It's back to the future for these time-travelling Cork architects 

Jack Coughlan Architects scoops prestigious RIAI award for transformative urban renewal work at historic Nano Nagle Place 
It's back to the future for these time-travelling Cork architects 

Sister Bride, Presentation Sister, board member, Nano Nagle Place, Jim Corr, former chairman, Nano Nagle Place, Gareth O’Callaghan, director, JCA Architects, and Shane Clarke, chief executive, Nano Nagle Place. Pictures: Gerard McCarthy

LEADING Cork architects have scooped a sought-after national design prize for their urban planning at city-centre oasis Nano Nagle Place.

Jack Coughlan Architects (JCA) was unveiled as the winner of the prestigious Royal Institute of Architects (RIAI) Award for the Urban Design and Master Planning of the historic building at Douglas Street.

The announcement was made at a virtual award ceremony at which another Cork building was also honoured, with the Cork Butter Museum receiving a commendation for workplace fitout.

Aerial view of Nano Nagle Place. 

Aerial view of Nano Nagle Place. 

The annual RIAI awards are among the most prestigious architectural awards in the country. 

 The awards are organised across 13 categories with the jury looking for projects that have produced a creative, intelligent, innovative and quality design.

The jury described Nano Nagle Place as "an exemplar urban renewal project demonstrating how large redundant building complexes can be sensitively transformed, with a varied mix of uses to create a very attractive destination that positively contributes to the surrounding area. The success of the completed project is on many levels, the sustainable reuse of historic buildings retaining their overall character and significance, the transmission of the site's values and the continuity of the memory of the original religious community, the re-organisation of private space to make it more accessible and to provide a contemporary meeting place and the considered and multi-layered professional approach and teamwork required for successful urban renewal and place-making of sensitive heritage”.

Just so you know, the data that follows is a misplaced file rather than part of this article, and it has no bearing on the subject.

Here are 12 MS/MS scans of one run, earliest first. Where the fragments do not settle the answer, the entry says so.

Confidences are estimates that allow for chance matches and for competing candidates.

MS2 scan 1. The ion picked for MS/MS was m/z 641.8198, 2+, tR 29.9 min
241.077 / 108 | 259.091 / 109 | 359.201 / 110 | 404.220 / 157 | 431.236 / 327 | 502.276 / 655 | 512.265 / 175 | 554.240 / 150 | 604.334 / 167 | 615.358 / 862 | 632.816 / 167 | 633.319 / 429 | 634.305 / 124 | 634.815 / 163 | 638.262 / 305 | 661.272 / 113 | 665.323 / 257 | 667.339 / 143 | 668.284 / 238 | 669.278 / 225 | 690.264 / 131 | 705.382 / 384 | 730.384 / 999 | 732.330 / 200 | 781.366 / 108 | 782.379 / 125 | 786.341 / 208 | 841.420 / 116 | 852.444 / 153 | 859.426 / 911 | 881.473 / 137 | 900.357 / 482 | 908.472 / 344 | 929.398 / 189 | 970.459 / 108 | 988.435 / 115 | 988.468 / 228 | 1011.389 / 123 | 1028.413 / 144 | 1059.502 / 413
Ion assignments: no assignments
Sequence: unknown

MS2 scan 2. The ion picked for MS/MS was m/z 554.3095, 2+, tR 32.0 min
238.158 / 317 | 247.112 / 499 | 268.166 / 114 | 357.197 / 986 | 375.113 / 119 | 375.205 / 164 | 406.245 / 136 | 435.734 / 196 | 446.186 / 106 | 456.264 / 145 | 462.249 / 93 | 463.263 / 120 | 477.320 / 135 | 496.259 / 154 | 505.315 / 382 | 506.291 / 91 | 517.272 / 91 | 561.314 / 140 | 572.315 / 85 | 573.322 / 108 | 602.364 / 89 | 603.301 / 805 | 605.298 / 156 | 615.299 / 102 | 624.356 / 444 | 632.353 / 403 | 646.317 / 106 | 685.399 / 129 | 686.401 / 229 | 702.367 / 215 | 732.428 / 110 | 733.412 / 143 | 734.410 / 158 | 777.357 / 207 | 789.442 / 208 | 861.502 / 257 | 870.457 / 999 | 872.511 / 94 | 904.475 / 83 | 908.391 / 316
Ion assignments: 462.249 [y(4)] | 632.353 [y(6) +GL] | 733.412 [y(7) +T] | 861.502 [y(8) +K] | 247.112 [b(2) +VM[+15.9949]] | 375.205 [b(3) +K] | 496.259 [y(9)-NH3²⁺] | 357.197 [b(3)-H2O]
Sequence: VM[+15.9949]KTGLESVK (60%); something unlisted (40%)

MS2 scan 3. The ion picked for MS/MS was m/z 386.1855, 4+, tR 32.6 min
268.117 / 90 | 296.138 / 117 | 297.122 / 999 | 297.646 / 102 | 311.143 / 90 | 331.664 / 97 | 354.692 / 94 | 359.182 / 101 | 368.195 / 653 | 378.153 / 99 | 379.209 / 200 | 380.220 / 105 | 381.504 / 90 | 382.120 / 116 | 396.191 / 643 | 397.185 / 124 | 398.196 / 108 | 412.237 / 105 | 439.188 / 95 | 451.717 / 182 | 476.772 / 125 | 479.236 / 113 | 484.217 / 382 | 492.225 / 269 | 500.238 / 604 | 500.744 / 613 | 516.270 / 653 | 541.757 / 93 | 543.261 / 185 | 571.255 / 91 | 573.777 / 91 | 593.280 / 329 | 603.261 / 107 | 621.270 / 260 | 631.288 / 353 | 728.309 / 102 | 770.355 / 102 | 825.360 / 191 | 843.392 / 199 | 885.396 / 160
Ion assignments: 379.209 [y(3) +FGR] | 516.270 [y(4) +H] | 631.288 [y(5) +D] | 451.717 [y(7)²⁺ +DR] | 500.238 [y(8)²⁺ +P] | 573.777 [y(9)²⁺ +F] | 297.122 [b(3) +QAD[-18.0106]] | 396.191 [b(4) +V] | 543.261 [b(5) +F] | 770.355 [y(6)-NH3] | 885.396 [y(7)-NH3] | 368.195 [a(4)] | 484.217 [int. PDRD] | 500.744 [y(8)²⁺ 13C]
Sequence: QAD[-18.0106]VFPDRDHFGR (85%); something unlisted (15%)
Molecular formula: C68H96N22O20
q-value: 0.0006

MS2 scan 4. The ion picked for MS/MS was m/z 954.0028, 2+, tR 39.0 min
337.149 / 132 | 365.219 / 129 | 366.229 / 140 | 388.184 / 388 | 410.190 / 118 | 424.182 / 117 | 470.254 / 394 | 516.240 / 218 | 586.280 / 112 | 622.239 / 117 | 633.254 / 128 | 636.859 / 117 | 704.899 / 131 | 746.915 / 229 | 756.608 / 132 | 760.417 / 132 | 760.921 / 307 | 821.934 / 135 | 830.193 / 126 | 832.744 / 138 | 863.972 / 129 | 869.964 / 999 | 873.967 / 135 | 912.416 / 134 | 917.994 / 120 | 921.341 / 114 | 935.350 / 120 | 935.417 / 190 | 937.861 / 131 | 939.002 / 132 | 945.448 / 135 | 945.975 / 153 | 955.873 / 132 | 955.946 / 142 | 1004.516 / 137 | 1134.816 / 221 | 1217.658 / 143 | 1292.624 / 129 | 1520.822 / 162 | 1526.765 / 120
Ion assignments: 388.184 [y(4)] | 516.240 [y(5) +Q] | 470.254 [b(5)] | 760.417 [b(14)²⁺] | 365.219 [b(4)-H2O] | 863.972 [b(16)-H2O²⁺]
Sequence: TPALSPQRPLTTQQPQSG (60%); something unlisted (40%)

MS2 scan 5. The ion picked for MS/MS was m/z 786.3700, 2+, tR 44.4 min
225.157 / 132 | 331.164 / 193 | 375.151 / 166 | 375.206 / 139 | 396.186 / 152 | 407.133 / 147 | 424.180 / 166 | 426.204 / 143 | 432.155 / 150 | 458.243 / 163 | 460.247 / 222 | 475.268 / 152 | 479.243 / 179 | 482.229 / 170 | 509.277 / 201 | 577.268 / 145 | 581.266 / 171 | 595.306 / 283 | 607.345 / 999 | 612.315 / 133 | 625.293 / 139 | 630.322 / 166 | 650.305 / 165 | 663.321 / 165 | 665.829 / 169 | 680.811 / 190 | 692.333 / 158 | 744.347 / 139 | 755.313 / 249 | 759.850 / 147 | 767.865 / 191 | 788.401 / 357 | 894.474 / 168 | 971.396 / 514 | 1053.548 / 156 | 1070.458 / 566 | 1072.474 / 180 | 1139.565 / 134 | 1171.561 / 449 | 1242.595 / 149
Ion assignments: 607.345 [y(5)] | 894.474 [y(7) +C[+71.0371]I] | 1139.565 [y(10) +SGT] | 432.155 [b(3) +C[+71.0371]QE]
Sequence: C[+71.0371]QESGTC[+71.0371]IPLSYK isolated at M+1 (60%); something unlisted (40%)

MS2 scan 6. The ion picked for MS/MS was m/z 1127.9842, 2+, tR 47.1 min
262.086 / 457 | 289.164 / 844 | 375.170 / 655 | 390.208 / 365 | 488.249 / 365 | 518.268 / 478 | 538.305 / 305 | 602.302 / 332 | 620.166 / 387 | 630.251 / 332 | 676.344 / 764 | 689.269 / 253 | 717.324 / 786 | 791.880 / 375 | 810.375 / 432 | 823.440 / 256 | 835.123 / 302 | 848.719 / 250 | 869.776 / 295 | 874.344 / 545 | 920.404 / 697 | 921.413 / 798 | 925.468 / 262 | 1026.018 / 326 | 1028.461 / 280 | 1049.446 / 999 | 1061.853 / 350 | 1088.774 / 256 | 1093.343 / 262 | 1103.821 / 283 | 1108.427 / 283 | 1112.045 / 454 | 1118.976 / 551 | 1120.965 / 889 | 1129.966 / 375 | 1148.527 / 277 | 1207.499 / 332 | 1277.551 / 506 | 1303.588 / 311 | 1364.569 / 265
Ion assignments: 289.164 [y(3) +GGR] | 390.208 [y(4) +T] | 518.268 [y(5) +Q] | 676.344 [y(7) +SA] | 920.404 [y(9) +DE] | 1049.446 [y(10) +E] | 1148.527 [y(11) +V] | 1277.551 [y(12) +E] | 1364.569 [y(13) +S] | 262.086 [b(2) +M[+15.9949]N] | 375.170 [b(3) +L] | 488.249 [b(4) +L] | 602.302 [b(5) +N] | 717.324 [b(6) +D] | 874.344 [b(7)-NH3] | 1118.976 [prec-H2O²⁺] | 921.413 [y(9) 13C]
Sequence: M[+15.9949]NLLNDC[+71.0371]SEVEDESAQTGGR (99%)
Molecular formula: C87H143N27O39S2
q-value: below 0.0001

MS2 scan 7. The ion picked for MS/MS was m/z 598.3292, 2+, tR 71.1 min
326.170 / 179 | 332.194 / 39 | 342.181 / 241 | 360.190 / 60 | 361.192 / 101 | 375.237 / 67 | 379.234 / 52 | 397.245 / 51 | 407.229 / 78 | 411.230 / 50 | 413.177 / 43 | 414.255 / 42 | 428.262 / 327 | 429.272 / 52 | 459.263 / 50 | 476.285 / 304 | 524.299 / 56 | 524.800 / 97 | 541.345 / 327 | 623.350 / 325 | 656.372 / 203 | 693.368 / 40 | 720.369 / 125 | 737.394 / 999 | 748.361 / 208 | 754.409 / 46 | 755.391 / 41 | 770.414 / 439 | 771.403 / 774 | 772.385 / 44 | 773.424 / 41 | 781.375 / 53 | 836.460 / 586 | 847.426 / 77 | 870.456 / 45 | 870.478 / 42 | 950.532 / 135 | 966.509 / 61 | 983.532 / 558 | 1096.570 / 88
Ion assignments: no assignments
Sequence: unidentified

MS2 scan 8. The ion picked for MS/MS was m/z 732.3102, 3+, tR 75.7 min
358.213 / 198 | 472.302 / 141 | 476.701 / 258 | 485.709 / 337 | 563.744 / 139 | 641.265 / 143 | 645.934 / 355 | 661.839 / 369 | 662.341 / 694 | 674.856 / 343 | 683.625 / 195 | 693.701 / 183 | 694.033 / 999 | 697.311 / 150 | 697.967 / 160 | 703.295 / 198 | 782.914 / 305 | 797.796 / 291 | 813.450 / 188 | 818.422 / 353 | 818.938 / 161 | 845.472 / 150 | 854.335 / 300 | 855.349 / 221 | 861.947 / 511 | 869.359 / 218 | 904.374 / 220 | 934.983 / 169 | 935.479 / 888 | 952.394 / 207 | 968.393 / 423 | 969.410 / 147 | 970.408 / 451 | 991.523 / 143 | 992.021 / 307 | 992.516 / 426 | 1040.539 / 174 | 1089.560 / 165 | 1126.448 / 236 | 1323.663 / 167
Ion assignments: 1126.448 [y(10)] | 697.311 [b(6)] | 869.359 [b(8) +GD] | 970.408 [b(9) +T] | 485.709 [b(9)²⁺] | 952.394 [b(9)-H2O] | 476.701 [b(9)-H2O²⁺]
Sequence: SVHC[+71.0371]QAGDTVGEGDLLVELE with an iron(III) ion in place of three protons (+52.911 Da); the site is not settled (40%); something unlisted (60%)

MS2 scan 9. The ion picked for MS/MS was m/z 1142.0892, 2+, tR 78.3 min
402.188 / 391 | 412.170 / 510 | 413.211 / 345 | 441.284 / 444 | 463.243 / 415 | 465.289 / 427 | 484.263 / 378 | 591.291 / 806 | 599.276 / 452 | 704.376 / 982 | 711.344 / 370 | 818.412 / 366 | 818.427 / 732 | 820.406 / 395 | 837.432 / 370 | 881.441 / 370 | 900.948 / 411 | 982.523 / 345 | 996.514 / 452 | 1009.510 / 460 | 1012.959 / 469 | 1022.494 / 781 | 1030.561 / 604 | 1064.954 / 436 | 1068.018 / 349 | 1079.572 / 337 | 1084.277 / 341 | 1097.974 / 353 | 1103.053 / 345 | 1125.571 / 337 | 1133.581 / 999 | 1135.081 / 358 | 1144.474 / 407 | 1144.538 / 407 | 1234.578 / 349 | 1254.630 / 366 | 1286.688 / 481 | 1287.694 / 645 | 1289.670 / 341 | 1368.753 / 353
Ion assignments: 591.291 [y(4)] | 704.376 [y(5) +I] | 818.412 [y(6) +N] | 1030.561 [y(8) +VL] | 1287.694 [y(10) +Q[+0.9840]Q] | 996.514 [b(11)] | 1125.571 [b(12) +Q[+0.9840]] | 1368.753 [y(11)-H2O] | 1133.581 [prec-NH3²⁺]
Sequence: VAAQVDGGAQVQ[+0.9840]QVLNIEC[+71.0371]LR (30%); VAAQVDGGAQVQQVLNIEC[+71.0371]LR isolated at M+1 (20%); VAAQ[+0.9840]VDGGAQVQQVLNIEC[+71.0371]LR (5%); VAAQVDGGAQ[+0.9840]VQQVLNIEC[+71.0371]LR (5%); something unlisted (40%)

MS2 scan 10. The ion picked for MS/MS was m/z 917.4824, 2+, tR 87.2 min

Nano Nagle Place is an integral part of Cork heritage and is home to over 250 years of architecture and landscaping that has been carefully conserved. The buildings, steeped in history, range from an Ursuline convent and school buildings, built by Nano Nagle in 1771, to an 18th-century graveyard and tomb, a Victorian gothic chapel and a 2016 garden café.

Coming to work there is “a joy” according to Nano Nagle Place chief executive officer Shane Clarke. “We’re over the moon that the JCA Architects have won this award,” he told the  Irish Examiner.

Nano Nagle Place, Douglas Street, Cork. Picture: f22

Nano Nagle Place, Douglas Street, Cork. Picture: f22

“Nano Nagle Place aims to be a shining light for sustainable heritage and community-focused urban regeneration and development. JCA and the wider design team took forward the vision of the Presentation Sisters and have wrought a stunning but historically sensitive transformation of over three acres of convent architecture and landscaping dating back to the late 1700s.” 

As well as weaving a modernist home for the University College Cork/Cork Institute of Technology School of Architecture into the design, “their masterplan is helping drive regeneration in Cork’s historic South Parish neighbourhood,” he added. It’s a joy to come to work at Nano Nagle Place. Cork is culturally richer for such a restoration and evidence that heritage investment is investment in our shared history and in our living communities!” he said.

JCA Architects, founded by Jack Coughlan in 1985, worked on the conservation and new architectural design renewal project with Nano Nagle Place for over four years, with initial engagement with the Sisters occurring as early as 2002.

Nano Nagle Place. Picture: Clare Keogh

Nano Nagle Place. Picture: Clare Keogh

This RIAI Grade 1, multidisciplinary architecture and conservation practice has developed a wide range of experience in various areas of conservation and provides an exceptionally high level of expertise within the practice.

Michael O’Sullivan, former development director, Nano Nagle Place, Sister Bride, Presentation Sister, board member, Nano Nagle Place, Jim Corr, former chairman, Nano Nagle Place, and Gareth O’Callaghan, director, JCA Architects. Pictures: Gerard McCarthy

Michael O’Sullivan, former development director, Nano Nagle Place, Sister Bride, Presentation Sister, board member, Nano Nagle Place, Jim Corr, former chairman, Nano Nagle Place, and Gareth O’Callaghan, director, JCA Architects. Pictures: Gerard McCarthy

With a European client base and many years of conservation experience in combination with the ethos of contemporary design that the practice is committed to, JCA’s approach is a combination of conservation with a contemporary intervention. 

JCA has worked on numerous conservation projects in Cork such as the redevelopment of Camden Fort Meagher, The Lifetime Lab at the former Cork City Waterworks, the conversion of Cork Savings Bank, Lapps Quay and the restoration of Saint Patrick’s Bridge.

The project has been “an enriching experience” over the past number of years, said Gareth O’Callaghan, director at JCA Architects. “The conservation and design of Nano Nagle Place has been one of the most memorable and career-fulfilling projects that we have had the pleasure to work on,” he added.

“The design process was a real team effort that would not have been possible without the Presentation Sisters, chairman and the board of directors at Nano Nagle Place, who were an integral part of the journey and had such clear vision from the beginning, that really steered us all forward.” 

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